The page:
At the end of May 2009 the International Organization for Migration (IOM) released its latest report on Iraq's displaced. They specifically are worried about the fate of the two million plus Iraqis that have not returned home yet. They note that while thousands of displaced have gone back to their original provinces, the vast majority have not. Both groups continue to face problems such as finding work and housing, and gaining access to services and assistance. The IOM is concerned that many of these Iraqis will become permanent refugees.
Since 2007 the IOM has noted that Iraqis displaced after the February 2006 Samarra bombing, which triggered the sectarian war, have begun to return. The IOM has counted 49,464 of these families, or 296,598 people, that have come back. Only 7%, of those, 3,443 families, were refugees. That is a small fraction of the estimated 1.6 million that lost their homes after the 2006 attack. They have gone back to 765 different locations in Iraq. 90% of the post-Samarra displaced came from Baghdad, Diyala and Ninewa, so it should be no surprise that those three provinces, plus Anbar have seen the most returns. Qadisiyah, Muthanna, and Dhi Qar had the least with 44, 64, and 108 families respectively. 61% of displaced families surveyed said they wanted to go home.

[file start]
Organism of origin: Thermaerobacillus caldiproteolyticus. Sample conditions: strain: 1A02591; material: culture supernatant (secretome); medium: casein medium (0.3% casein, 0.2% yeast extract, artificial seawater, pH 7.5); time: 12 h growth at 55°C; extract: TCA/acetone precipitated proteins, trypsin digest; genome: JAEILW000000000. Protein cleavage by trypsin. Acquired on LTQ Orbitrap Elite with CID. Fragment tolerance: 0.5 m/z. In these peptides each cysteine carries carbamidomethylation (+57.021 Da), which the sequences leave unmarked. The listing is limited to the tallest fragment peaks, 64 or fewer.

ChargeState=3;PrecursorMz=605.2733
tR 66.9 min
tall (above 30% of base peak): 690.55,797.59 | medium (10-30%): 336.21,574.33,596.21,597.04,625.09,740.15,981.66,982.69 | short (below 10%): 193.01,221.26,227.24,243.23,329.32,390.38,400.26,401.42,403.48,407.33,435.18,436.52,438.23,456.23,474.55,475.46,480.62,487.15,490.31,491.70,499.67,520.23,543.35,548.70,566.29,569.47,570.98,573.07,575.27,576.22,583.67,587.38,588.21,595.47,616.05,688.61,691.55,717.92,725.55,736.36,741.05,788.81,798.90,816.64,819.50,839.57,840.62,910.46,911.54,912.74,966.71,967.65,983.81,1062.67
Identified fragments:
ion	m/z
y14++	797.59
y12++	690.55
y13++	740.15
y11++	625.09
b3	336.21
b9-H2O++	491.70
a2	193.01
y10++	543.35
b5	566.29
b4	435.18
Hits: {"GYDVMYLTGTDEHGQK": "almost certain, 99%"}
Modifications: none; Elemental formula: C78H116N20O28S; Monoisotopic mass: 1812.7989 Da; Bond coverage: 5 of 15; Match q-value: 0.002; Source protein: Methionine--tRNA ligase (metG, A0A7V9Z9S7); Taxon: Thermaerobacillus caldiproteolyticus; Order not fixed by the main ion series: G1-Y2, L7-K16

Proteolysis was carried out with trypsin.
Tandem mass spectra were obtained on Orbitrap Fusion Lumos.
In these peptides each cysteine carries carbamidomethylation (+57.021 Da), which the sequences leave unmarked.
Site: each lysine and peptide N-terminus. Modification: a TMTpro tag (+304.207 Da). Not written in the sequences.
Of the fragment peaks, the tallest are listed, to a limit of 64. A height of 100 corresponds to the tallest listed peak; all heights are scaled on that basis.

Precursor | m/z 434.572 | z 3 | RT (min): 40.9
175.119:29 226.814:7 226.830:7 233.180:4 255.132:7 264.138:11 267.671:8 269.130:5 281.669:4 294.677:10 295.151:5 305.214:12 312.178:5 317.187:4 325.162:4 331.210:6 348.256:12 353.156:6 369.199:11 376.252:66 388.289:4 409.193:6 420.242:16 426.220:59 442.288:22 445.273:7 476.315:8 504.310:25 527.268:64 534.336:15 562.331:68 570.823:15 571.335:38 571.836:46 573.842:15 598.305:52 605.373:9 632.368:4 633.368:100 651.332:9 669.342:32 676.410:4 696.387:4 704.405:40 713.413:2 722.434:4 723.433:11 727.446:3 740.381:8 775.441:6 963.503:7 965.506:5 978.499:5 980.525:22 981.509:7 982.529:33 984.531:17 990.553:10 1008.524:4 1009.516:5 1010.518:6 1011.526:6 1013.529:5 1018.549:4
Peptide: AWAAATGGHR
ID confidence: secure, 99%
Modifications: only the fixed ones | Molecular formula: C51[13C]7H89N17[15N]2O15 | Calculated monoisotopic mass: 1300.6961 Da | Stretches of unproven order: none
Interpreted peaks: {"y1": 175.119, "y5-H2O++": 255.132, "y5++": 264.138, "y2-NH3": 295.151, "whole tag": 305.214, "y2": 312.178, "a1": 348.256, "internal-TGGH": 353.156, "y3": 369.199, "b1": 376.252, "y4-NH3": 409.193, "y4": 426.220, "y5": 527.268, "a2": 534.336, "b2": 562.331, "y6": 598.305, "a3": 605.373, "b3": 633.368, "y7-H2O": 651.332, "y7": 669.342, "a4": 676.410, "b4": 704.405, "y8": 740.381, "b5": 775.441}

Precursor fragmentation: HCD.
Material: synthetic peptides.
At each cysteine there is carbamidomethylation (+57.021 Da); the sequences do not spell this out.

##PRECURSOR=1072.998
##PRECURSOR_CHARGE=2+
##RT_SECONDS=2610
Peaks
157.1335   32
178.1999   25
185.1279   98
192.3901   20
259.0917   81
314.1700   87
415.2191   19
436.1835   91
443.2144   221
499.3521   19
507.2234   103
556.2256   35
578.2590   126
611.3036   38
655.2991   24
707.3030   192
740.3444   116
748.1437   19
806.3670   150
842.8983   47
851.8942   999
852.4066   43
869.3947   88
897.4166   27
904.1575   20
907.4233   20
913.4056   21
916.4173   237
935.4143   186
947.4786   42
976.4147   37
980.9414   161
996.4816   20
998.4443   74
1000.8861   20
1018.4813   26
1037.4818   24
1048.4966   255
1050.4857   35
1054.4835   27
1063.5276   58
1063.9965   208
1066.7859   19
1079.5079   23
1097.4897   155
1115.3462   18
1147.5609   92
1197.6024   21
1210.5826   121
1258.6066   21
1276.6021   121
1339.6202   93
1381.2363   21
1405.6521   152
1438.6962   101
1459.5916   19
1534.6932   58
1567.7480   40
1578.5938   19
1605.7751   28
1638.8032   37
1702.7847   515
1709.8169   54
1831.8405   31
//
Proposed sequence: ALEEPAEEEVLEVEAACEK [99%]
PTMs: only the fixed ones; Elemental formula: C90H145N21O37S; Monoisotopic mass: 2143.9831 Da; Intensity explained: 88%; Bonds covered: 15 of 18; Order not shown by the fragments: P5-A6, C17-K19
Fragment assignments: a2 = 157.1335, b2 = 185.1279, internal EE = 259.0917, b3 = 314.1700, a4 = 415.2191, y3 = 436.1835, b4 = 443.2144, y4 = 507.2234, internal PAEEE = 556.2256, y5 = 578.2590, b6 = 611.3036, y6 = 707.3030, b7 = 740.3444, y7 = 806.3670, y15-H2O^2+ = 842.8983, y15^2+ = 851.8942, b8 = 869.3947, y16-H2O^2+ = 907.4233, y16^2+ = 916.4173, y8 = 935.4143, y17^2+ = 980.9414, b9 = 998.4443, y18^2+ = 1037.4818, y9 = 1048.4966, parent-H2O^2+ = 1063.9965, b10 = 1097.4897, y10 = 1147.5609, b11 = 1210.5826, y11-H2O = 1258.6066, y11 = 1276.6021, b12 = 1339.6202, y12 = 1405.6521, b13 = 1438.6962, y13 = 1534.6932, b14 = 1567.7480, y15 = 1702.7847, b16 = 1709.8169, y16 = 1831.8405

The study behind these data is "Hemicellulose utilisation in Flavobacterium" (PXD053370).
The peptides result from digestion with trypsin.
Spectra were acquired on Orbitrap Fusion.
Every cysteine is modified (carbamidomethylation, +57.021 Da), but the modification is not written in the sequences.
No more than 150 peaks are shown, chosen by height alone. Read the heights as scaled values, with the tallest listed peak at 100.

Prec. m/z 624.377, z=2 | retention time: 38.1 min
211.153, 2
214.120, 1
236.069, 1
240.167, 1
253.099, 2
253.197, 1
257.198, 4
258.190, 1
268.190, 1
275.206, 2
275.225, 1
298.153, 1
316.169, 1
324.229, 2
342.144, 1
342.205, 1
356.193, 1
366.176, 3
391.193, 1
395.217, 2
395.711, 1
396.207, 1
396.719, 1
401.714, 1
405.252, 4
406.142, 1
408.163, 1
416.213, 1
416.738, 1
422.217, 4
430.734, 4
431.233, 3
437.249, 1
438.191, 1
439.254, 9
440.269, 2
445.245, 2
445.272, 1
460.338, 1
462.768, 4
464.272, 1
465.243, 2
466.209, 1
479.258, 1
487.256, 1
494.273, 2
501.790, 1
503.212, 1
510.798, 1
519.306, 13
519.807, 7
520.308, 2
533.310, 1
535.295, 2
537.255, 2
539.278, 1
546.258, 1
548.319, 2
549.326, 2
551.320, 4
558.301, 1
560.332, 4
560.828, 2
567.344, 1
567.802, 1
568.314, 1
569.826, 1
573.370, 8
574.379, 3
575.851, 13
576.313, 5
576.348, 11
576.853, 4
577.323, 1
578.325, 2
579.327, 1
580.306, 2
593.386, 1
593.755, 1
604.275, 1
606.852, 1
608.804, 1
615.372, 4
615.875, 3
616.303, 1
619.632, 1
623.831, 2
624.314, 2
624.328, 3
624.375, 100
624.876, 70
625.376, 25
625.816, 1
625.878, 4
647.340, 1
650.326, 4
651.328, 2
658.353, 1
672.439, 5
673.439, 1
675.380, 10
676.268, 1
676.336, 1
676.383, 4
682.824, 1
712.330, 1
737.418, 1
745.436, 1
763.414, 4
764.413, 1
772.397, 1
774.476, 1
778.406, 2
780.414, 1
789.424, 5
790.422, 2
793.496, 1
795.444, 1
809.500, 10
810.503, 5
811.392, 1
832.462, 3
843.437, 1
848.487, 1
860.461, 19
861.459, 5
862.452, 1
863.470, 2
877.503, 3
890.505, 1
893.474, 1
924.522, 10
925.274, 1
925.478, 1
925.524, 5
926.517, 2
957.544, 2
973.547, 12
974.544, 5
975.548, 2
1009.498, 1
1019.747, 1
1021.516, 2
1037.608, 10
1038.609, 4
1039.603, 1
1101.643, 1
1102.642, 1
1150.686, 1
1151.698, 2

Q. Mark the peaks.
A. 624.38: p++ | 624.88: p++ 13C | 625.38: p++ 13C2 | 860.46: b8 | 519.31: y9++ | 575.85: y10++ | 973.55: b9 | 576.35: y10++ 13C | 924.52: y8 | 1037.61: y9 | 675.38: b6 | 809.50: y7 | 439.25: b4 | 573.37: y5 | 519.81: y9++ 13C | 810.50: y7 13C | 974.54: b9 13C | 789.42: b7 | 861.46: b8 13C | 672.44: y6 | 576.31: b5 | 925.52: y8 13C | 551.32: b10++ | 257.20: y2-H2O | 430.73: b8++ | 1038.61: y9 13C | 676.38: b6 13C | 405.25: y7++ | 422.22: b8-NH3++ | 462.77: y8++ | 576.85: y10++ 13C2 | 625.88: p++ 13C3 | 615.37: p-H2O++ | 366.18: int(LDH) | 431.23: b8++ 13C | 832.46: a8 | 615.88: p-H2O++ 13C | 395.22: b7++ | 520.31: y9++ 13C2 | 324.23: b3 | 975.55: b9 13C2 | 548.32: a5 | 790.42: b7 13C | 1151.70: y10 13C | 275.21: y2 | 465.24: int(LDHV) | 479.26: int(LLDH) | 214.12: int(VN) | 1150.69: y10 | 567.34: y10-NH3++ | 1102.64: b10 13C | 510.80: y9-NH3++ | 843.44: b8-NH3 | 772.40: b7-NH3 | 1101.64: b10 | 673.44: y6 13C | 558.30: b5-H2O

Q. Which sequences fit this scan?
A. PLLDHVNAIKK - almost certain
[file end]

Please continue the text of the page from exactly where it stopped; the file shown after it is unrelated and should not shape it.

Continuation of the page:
Post-Feb. 2006 Displaced And Refugee Family Returns (Not Including Kurdistan)
% That Are Refugee Families
A major factor in returning is the proximity of the displaced to their original homes. 68% of the families that came back resided within their home province. That compared to 21% that were in another province, and 11% that came back from another country. That varied however across each province. In Muthanna and Najaf for example, 100% of the returnees were refugees, while none of those that came back to Basra and Ninewa were in foreign nation beforehand.
Origins Of Returnees By Province
Displaced Within Same Province
Displaced In Another Province